How I wish that the Biblical Christmas story would come to the same happy conclusion as school Nativity plays, leaving me with a warm, fuzzy feeling! In contrast, however, the Biblical Christmas story continues with some scenes that leave me feeling sad and disturbed. I watch distraught parents with their small child, fleeing their homeland because it has become wracked by violence. I realize that Mary and Joseph had not planned or prepared their escape route. However, when they learn that Herod and his militia want to kill their child, they are left with no option but to cross the border into Egypt under the cover of darkness.
Herod’s threat is not an empty one: “he gave orders to kill all the boys in Bethlehem and its vicinity who were two years old or younger.” (Mt 2:16) Indeed, Herod is so cruel that it is thought preferable to be his pig than to be his son! Joseph, Mary and Jesus, therefore, remain as refugees in Egypt until they hear of his death. (Mt. 2:15) This Christmas I hear this same disturbing story echoed everywhere around me. Thousands of people in the Ukraine, Honduras, Syria and El Salvador, are desperately seeking a safe haven from violence in their homeland. Like the Holy Family they are forced to become asylum seekers, migrants or refugees.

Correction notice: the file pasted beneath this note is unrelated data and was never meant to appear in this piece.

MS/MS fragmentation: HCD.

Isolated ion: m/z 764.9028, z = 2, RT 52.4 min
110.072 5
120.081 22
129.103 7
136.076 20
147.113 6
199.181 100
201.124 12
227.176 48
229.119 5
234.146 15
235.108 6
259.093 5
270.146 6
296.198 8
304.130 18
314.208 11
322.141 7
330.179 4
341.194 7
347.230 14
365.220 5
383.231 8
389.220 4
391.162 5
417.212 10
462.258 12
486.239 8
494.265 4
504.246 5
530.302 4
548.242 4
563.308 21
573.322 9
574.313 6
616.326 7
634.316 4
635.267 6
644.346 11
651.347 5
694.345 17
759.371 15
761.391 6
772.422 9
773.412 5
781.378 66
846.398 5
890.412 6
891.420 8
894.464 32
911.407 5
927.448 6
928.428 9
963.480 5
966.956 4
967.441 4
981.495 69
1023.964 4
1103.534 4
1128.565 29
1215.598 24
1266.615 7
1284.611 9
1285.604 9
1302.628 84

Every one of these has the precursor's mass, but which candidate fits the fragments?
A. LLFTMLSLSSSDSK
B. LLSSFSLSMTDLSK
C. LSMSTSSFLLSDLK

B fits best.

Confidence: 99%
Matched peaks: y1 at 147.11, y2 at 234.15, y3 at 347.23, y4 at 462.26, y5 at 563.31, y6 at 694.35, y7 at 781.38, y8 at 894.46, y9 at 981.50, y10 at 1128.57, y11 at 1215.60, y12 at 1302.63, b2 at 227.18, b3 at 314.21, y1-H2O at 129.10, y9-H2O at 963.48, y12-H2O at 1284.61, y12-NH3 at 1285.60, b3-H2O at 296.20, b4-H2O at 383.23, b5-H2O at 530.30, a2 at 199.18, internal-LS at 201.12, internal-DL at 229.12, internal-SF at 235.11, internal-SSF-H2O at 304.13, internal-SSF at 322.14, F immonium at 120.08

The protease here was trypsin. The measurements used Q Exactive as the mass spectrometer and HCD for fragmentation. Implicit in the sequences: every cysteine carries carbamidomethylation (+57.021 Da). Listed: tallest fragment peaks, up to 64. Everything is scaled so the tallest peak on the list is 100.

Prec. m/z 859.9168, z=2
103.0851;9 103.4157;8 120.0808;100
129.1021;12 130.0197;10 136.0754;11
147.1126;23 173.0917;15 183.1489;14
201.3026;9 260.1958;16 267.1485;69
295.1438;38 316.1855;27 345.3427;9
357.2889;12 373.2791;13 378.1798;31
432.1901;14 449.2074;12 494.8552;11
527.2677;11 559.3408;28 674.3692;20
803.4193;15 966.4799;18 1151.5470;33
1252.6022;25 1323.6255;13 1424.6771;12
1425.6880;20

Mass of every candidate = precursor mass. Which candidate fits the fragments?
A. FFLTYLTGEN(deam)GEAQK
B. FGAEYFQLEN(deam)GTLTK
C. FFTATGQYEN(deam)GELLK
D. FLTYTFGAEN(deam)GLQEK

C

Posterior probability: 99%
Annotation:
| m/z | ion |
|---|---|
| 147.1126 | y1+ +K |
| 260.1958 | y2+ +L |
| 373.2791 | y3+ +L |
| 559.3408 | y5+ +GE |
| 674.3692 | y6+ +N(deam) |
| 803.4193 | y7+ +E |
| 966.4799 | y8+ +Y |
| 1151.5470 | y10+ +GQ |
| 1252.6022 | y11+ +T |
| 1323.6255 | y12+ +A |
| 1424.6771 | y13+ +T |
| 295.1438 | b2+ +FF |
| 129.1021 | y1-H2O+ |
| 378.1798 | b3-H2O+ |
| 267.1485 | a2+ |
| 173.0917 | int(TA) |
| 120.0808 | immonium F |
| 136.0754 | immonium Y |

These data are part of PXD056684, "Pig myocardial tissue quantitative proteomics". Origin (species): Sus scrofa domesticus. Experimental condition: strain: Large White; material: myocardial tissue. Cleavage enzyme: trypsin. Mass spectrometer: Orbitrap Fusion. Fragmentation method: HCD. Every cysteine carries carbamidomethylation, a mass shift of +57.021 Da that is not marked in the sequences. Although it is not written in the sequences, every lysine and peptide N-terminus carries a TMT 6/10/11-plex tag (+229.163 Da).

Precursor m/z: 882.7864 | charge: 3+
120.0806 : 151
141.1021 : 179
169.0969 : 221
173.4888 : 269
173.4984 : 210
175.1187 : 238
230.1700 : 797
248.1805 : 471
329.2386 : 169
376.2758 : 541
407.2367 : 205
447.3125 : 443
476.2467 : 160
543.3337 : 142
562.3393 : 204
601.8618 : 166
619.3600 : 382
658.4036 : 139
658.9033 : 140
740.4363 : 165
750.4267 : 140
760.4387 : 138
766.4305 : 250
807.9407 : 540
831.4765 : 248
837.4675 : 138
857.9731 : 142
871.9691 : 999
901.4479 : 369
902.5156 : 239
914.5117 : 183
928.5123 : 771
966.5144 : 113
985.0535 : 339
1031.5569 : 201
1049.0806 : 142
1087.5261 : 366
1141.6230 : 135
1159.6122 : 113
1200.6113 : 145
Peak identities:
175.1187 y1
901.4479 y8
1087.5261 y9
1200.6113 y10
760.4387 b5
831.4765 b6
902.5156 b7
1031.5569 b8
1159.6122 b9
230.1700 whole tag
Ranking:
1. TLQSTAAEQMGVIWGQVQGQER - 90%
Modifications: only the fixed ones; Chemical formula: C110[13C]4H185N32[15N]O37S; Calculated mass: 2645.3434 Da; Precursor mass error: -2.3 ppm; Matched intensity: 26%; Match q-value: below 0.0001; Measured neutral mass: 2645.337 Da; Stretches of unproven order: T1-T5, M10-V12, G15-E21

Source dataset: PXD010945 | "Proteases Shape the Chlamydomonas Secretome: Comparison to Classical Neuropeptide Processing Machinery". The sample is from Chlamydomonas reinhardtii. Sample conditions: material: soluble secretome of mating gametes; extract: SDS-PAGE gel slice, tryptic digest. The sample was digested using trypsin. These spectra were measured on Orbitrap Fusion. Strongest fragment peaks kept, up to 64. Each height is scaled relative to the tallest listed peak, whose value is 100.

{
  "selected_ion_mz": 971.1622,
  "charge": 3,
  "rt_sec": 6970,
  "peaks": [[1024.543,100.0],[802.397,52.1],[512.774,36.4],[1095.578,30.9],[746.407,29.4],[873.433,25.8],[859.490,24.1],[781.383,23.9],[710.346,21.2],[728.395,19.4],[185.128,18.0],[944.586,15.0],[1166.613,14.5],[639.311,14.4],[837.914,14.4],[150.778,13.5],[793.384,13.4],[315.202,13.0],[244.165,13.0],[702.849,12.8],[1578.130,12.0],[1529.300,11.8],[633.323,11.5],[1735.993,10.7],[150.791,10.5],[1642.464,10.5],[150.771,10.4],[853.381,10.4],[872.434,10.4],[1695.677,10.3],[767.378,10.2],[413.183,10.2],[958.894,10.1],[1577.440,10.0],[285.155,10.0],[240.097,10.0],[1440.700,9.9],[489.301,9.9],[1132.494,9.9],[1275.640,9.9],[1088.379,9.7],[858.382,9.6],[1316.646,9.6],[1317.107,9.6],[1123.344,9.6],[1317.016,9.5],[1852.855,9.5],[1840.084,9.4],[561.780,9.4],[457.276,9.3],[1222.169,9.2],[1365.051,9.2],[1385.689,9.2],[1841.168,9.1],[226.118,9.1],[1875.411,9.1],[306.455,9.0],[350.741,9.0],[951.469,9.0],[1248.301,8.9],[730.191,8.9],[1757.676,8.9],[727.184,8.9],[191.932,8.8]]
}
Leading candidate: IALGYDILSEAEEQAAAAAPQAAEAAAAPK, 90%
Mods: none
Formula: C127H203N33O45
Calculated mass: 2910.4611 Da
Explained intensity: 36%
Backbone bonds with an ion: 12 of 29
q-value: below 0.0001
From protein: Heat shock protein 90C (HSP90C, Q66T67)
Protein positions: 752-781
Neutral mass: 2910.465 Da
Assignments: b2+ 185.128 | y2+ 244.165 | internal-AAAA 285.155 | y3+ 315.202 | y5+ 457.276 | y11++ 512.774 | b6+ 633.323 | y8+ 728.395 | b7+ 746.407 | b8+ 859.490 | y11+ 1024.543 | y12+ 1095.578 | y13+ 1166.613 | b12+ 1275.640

While assisting at a parish in El Paso, Texas, a few years ago, I frequently encountered a group of unaccompanied migrant children. Their bright smiles concealed horrendous personal stories. Yet, they considered themselves fortunate because they were alive, had a future, and had hope. Some of their friends had been murdered in their hometown, or had died tragically on their escape journey.
During the Christmas season, our Catholic tradition invites us to hold all these children within our hearts. As we celebrate the birth of our Savior, we extend our care and concern for those migrant children in our world today who, like Him, are fortunate to have escaped a violent death. Then, on the Feast of the Holy Innocents, as we commemorate those children who were massacred by Herod and his militia, we recall those children who meet violent deaths because there is no place for them to go, nobody to accompany them, and nobody to welcome them.
As Christians, we cannot delete the scenes of violence toward children in the Biblical Christmas story, but we can help write a happier ending to the stories of persecuted children, the Holy Innocents, in our world today.